The Gear 360 Camera Is SO MUCH FUN


– [Narrator] Do ya know what this is? If ya said: “The world’s most
adorable gadget that makes “MrMobile giggle with glee
every time he picks it up”, you’re right. But it’s also a 360-degree camera. The Samsung Gear 360, to be precise. And while it’s far from perfect, it’s the most exciting
camera I’ve used in years. (distorted electronic music) (playful bell music) If you don’t think this
is the cutest gadget ever, you’re wrong. But even if you’re not into
anthropomorphizing your tech, you’ve gotta admire the
thoughtful design here. The 360 is easy to grip. And, if you’re a righty, the side keys sit right under your thumb, while the shutter button is dead center of the stock above the display. Three buttons and a tiny
screen sound like a recipe for a hellish interface, but,
learning the 360 was a snap, even for a guy who never reads the manual. So what do ya do with it
once you’ve figured it out? You take pictures, of course! Or video. Or continuously-looping video. Or time-lapses. Or HDR landscapes. Samsung loves packing in features, and this little guy is no exception. One thing I really like
is that you can use all of these modes without even
touching the 360-degree stuff. If you want, this can just be
your little camera sidekick, complete with a tripod attachment and an app for remote control. Unlike most smartphones, the front and back cameras
here are identical; each has an 8.4-megapixel
sensor with an f/2.2 aperture mated to a super-wide-angle lens. So, whether you shoot with
the back or the front, you’re gonna be getting
the same exact quality. And, maybe you’ve detected by now that that quality is not always the best. In fact, many of the standard photos I’ve shot with the 360 are pretty lacking. And while Samsung will probably
do some software tuning to help with that, mostly it’s due to limitations inherent in the design. In single-lens mode, still shots max out at just three megapixels, which leads to far fuzzier
photos than you’ll get from most modern smartphone cameras. These are fixed-focus shooters. No tap to focus or autofocus here. Videos in single-lens
mode do a bit better, topping out at full HD, but they exhibit the same low saturation and prominent grain that the photos do. Samsung emphasized that the review devices are running early software. But no amount of tweaking will
make this camera do better than the one you’re already
carrying in your phone. Of course, that’s because it’s
designed for a different job. Switch over to dual-lens mode, and both cameras come to life, the software stitching
their images together into a panoramic fully-immersive canvas. Upload those photos or
videos to, say, Facebook, and your friends will
be able to manipulate the camera angle themselves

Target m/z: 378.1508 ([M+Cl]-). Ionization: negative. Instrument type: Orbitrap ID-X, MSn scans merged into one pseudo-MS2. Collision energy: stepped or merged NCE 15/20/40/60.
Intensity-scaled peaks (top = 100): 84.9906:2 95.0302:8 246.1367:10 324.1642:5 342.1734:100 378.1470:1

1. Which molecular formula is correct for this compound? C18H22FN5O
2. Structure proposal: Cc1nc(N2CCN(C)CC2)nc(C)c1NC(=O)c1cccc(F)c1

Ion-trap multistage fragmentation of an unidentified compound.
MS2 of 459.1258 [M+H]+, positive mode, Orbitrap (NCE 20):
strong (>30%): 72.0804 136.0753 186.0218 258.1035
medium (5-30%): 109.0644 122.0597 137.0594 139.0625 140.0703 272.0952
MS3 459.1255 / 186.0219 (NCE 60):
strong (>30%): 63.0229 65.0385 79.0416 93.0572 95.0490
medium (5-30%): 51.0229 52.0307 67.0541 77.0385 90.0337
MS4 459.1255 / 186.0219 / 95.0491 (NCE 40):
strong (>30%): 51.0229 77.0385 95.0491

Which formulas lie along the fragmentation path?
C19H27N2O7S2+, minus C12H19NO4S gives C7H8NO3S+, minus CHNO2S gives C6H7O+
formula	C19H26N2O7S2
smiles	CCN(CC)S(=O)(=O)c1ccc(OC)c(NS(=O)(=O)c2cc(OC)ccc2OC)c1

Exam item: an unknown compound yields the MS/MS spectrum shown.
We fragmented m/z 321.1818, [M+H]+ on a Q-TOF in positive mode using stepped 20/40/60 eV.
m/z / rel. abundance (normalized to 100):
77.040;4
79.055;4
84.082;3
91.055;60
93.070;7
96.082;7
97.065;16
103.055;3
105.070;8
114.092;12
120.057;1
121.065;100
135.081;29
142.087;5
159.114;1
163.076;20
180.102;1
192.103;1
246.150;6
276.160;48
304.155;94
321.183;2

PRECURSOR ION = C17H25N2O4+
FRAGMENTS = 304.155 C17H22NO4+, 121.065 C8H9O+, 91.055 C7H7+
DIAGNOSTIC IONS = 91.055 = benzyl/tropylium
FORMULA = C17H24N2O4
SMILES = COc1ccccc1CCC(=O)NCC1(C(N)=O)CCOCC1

to see the entire picture. But even so, I tend to
like the more creative ways of transferring these images to 2D. The stereoscopic view
can be pretty trippy, especially if you’re shooting
video of moving subjects. And I was unreasonably proud
of my first spherical panorama, better known as a tiny planet. When you’re using it to
shoot dual-lens video, the new Gear 360 goes all
the way up to 4K resolution. I’m still a total amateur here. In more skilled hands, a 360 camera is a really effective tool
for making an audience feel as though they’re really
standing in a given space. That’s especially true when you want people to watch your footage in VR, or you’re someone who does
a lot of live streaming, which the new 360 also supports. Couple loose ends to wrap up while you’re still taking in the footage. The new Gear 360 has a smaller
battery than its predecessors but you can get it to get
ya through a couple days if you use it in standalone mode. Hold off on the power-sucking remote app. It records to a micro SD card, and if you don’t wanna use the app, you can transfer the footage that way, or via WiFi Direct, or a USB-C cable. And, sound capture is just awesome. Even if you’re holding the
thing far from your face, it’ll still pick up whatever pithy remarks you want your audience to hear. ♫ Mr. Dabolina Mr. Bob Dabolina On the downside, it’s a little wobbly, unless you use its included toilet seat. It’s about as pocketable
as a ping-pong ball. And it’s only rated to IP 53. So you can’t do underwater filming. And the lack of OIS
makes it less useful in tough-and-tumble settings than
a purpose-built action cam. Lastly, in an especially galling move, Samsung has made the Gear 360 compatible with some Galaxy phones and the iPhone but not other Android phones. (buzzer buzzing) Dirty pool, guys. Pricing and availability for the US have not yet been announced, but this thing is available for pre-order in Germany at 249 euro. Assuming it comes here shortly thereafter, you should absolutely
consider picking one up, but, only if you plan to use
it for its 360 capabilities. I know, that sounds obvious,
but with all the modes and options here, you could
be fooled into thinking this is a great action cam for
more conventional shooting, and it’s just not. This is for live streamers,
VR videographers, and people who love the
idea of 360-degree media. If that’s you, and you’ve got the budget for a fun new way of shooting, you should definitely add
this one to your gear bag. Just keep in mind that
the guy telling ya this has never shot with a 360 camera before, so there’s definitely some
honeymoon effect happening here. Thanks to Russell Holly
of VRHeads for providing some of the 360 footage in this video. To see more of this camera
and its competition, check out Russell’s
coverage at Android Central. And please, subscribe
to MrMobile on YouTube. Until next time, thanks for watching, and stay mobile, my friends. – [Man] The shot of you just sitting there giggling and staring at it. – That’s exactly what the shot is. (laughing) I wanna adopt this thing.

Leave a Reply